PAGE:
Pfizer drug failures worrying investors
TRENTON, N.J. — Yet another experimental drug heavily touted by Pfizer Inc. has foundered in advanced testing, raising worries about productivity problems at the world’s biggest drug maker.
Safety problems with potential osteoarthritis treatment tanezumab, quietly disclosed Wednesday evening, triggered a drop in Pfizer shares and a burst of notes to investors yesterday from analysts concerned about the trend.
“This is the second negative for [Pfizer] this week,’’ after the company pulled a cancer drug off the market, Miller Tabak & Co. analyst Les Funtleyder wrote. “We continue to have reservations about (the company’s) R&D capabilities and this announcement only confirms those.’’
That’s after a highly anticipated Alzheimer’s drug flamed out in March, a failure doctors called a big setback because many hoped it might be the first treatment to stop or reverse the disease.
This Monday, Pfizer said it was pulling bone cancer drug Mylotarg off the market 10 years after it got accelerated US approval, because recent research found the drug increased chances of dying in patients also getting chemotherapy.
Late Wednesday — at the urging of the Food and Drug Administration — Pfizer said it was immediately suspending worldwide testing of tanezumab in patients with osteoarthritis, a common condition in which the cartilage lining joints deteriorates.
Just last week, two small companies developing other pain drugs in collaboration with Pfizer announced a total of three drugs, for osteoarthritis or rheumatoid arthritis, weren’t reducing pain as much as expected.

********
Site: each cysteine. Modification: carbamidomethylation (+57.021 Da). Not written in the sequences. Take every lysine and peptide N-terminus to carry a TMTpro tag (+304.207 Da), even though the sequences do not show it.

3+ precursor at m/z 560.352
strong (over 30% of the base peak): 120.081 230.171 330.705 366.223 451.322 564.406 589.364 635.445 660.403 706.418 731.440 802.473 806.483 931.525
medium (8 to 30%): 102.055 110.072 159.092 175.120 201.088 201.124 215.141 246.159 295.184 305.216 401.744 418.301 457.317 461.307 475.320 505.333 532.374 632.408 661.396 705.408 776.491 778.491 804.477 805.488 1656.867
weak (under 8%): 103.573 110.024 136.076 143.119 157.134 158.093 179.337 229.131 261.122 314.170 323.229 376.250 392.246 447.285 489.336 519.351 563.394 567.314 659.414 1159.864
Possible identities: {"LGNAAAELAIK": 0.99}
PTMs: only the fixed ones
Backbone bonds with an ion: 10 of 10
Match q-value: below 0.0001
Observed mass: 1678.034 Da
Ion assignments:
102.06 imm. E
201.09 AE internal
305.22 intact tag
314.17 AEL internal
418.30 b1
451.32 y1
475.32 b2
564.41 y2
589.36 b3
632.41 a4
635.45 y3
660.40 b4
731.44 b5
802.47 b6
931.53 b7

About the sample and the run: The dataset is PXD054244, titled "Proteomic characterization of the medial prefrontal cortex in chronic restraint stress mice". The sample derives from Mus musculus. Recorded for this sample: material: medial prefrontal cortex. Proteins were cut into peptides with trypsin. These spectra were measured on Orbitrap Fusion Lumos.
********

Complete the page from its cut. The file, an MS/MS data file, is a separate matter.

That all adds up to significant potential pain for Pfizer shareholders, who also have seen five late-stage studies of different cancer drugs fail in the last 18 months.
Pfizer shares fell more than 3 percent yesterday, closing down 40 cents at $14.48.
“Biomedical R&D is one of the riskiest and most challenging businesses in the world,’’ said Pfizer spokesman Ray Kerins. “While our latest announcements demonstrate the risks and difficulties inherent in working with complex diseases, our pipeline demonstrates our ongoing commitment to focus on high-priority disease areas where there is significant unmet medical need.’’
Since acquiring Wyeth, Pfizer has significantly pruned research, eliminating many programs no longer considered priority areas or where early results didn’t justify large, very expensive studies in patients.
Now Pfizer desperately needs some research successes, given that its $11.5 billion a year cholesterol blockbuster Lipitor will see sales plummet when it starts getting generic competition at the end of 2011.
Meanwhile, at least eight other Pfizer drugs with high profit margins also will face generic competition in the next few years, BernsteinResearch analyst Tim Anderson noted.